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View Diary: On the false equivalence between "Obama rox" and "Obama sux" (295 comments)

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  •  You mistake me. (11+ / 0-)

    And that's not unlikely to be my fault.

    But what I'd like you to understand is that some of us, quite a few in fact, don't argue solely based on 'The Market'. Or even mainly. Social and economic justice are two sides of the same coin, I think.

    I give you credit for trying to understand and analyze the differences between us, but again, you're not really putting yourself in the other person's shoes as far as I can tell.

    Where we agree, again taking a guess, is that we as a movement and a country are in a moment of crisis. My feeling is that the more time we waste arguing over the virtues of individual actors rather than go into the structures they represent, the longer this crisis will last, and the smaller the chance we can solve it.

    Does that make sense?

    Fuck me, it's a leprechaun.

    by MBNYC on Sat Aug 17, 2013 at 04:46:32 PM PDT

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    •  Okay: (10+ / 0-)
      My feeling is that the more time we waste arguing over the virtues of individual actors rather than go into the structures they represent, the longer this crisis will last, and the smaller the chance we can solve it.
      So what's your opinion on "neoliberalism" (as defined above) as one of the "structures they represent"?

      "Exxon’s CEO was recently quoted as saying, ‘What good is it to save the planet if humanity suffers?’, as if the future of humanity could be separated from the ecosystems on which we depend." -- Charlotte Wilson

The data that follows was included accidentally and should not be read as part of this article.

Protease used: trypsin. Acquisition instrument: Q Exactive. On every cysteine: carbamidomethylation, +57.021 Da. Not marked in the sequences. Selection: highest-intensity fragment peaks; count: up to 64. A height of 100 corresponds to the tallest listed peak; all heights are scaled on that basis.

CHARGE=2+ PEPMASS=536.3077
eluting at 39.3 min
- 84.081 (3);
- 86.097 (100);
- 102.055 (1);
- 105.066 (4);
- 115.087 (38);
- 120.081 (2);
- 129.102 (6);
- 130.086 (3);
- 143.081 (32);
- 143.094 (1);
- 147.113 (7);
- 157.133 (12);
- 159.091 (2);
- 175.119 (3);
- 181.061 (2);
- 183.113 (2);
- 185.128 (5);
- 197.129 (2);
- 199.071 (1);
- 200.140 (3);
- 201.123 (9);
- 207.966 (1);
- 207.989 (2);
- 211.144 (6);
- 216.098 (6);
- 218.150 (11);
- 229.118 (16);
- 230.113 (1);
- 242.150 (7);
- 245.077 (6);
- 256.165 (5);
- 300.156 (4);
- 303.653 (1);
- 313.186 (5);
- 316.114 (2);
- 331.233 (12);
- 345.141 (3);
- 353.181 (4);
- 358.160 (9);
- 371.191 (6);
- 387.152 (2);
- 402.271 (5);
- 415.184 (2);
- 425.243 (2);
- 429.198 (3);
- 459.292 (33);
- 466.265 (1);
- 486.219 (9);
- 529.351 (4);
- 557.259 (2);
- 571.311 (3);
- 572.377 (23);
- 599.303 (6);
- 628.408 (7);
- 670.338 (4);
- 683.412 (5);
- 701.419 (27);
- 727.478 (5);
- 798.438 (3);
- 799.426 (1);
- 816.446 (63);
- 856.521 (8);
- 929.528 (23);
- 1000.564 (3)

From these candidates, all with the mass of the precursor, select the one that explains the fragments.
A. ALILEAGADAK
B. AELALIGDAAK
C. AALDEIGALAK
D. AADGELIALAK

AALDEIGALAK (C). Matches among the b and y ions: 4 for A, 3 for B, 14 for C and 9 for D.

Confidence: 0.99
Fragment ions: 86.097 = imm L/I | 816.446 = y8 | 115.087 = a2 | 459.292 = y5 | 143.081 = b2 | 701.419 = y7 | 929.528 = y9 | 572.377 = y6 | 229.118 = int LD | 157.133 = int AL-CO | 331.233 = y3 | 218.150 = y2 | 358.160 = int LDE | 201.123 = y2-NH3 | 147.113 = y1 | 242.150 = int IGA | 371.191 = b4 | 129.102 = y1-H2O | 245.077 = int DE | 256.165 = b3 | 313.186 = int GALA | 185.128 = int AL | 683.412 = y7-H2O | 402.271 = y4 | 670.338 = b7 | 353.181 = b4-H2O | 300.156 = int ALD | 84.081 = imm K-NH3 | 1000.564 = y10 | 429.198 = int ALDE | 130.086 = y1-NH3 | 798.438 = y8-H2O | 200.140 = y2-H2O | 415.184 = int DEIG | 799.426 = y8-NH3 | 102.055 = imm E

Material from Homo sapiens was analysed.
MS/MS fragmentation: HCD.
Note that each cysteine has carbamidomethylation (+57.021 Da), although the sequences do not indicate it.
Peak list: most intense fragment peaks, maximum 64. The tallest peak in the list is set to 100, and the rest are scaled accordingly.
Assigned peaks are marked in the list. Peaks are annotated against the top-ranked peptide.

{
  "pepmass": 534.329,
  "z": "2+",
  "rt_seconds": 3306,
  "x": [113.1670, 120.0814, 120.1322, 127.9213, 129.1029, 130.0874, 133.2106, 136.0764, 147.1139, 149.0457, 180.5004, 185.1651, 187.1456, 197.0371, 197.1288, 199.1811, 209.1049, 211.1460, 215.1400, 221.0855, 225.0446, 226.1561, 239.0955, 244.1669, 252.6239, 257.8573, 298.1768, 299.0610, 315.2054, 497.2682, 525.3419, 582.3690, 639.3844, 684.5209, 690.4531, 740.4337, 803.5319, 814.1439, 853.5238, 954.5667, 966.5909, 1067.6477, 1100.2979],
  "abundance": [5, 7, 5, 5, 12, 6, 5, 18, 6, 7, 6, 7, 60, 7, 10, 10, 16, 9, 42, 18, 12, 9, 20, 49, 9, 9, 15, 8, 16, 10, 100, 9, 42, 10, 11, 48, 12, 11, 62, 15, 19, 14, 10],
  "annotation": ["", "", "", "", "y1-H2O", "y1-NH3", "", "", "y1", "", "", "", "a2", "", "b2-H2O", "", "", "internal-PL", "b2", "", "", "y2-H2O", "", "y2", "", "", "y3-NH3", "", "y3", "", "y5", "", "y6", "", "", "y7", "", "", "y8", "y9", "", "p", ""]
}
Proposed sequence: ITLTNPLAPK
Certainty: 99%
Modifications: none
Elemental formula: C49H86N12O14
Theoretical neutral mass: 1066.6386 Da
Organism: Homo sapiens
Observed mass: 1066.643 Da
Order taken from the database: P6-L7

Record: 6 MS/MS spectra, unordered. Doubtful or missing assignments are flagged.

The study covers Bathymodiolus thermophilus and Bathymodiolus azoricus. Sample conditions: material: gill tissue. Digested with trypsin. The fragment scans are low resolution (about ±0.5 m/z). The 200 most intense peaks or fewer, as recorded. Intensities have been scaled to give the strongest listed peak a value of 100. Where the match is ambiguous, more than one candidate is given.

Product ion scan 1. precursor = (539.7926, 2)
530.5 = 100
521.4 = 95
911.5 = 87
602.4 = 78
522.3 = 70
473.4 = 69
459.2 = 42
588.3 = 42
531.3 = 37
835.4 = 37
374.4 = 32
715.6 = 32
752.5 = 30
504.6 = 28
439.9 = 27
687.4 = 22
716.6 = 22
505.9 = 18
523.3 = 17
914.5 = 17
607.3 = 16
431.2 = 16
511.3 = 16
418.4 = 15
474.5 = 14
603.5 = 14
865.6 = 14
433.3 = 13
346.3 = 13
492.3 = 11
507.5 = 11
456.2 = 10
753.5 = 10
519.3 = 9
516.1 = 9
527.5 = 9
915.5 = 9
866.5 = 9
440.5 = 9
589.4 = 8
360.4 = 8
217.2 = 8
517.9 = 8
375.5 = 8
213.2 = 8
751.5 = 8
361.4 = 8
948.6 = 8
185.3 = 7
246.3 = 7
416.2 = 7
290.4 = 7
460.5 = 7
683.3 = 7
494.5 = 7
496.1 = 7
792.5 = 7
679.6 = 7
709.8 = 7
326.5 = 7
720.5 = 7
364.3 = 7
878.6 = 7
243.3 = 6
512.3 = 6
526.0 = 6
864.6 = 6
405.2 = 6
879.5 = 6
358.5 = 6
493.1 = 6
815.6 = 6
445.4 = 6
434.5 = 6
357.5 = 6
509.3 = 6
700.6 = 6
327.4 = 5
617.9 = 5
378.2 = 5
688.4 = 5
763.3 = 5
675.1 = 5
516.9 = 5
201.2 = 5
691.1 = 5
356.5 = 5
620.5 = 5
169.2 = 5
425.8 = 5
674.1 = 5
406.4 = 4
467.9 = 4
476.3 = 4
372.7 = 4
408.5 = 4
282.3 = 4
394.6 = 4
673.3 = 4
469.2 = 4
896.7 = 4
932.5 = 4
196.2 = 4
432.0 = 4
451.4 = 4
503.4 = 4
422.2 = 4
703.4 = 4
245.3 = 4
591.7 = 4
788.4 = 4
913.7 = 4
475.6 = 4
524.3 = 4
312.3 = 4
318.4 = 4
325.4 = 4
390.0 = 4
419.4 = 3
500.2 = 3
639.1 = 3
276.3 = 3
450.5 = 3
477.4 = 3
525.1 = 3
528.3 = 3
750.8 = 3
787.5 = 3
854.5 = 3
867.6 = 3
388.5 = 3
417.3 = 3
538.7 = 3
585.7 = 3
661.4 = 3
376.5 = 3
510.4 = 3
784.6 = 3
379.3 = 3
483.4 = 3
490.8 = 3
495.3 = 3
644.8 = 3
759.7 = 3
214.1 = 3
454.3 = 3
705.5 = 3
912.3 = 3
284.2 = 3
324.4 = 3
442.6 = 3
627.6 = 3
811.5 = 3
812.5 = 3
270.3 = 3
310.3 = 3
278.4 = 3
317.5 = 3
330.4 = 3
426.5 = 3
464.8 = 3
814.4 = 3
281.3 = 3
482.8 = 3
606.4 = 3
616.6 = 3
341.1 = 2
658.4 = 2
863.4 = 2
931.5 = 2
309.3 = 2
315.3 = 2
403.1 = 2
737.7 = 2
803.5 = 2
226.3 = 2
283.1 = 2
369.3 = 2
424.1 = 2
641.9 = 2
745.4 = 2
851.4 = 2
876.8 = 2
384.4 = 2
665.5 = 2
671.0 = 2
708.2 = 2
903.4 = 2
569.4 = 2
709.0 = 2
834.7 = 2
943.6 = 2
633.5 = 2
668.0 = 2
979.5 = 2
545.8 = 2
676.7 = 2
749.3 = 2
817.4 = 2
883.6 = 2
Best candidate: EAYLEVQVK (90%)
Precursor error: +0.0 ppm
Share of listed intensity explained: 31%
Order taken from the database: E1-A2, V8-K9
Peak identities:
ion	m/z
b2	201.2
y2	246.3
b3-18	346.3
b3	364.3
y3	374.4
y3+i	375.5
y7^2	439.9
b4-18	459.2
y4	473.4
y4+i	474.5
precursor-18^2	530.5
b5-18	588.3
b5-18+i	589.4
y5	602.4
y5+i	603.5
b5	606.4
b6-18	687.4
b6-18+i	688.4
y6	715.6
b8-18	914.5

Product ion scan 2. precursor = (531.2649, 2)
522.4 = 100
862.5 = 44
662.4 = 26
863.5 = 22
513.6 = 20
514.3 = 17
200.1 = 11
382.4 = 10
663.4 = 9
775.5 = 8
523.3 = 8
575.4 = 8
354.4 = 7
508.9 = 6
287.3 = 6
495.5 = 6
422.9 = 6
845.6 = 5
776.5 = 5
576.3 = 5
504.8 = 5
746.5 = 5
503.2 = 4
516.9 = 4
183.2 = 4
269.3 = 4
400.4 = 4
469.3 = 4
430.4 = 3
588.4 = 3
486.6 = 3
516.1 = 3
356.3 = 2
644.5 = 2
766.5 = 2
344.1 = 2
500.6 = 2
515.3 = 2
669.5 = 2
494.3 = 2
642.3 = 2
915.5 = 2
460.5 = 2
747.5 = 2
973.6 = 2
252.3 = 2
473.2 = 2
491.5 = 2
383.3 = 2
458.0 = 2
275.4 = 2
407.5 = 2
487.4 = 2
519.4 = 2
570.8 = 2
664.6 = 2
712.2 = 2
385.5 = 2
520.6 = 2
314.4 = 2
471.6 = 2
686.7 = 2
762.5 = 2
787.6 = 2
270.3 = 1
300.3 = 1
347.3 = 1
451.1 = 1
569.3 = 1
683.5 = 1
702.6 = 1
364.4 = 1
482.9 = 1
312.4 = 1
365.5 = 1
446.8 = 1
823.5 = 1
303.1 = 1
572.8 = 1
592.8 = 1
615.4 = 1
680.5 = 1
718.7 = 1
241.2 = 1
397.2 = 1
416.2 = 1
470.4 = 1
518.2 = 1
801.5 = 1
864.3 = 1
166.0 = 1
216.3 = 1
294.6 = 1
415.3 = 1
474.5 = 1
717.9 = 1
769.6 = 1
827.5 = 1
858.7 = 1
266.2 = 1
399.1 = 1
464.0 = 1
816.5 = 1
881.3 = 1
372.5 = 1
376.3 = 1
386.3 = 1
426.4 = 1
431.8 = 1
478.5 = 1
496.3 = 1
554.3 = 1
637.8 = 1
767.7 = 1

by Cassiodorus on Sat Aug 17, 2013 at 04:49:06 PM PDT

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      •  It could be a useful concept. (8+ / 0-)

        Take a look at Frank Rich's newest piece in NY Mag, for example, about the bipartisan, permanent composition of our government. It completely supports your case.

        I have several problems with that case. One, as noted, I don't believe we can ignore social issues. They matter quite a bit.

        Two, in practice, evidence is clear that a Democratic administration is better for the little guy than one of the other side. The post-Nixon redistribution of resources slowed and partially reversed twice twice: under Carter and Clinton, and not by accident. We'll see the same with the ACA.

        Third, I would argue that Democrats are institutionally more modest when it comes to putting American troops in harm's way.

        So I'd be hesitant about stressing commonalities, though they do exist, over differences.

        Fuck me, it's a leprechaun.

        by MBNYC on Sat Aug 17, 2013 at 05:13:34 PM PDT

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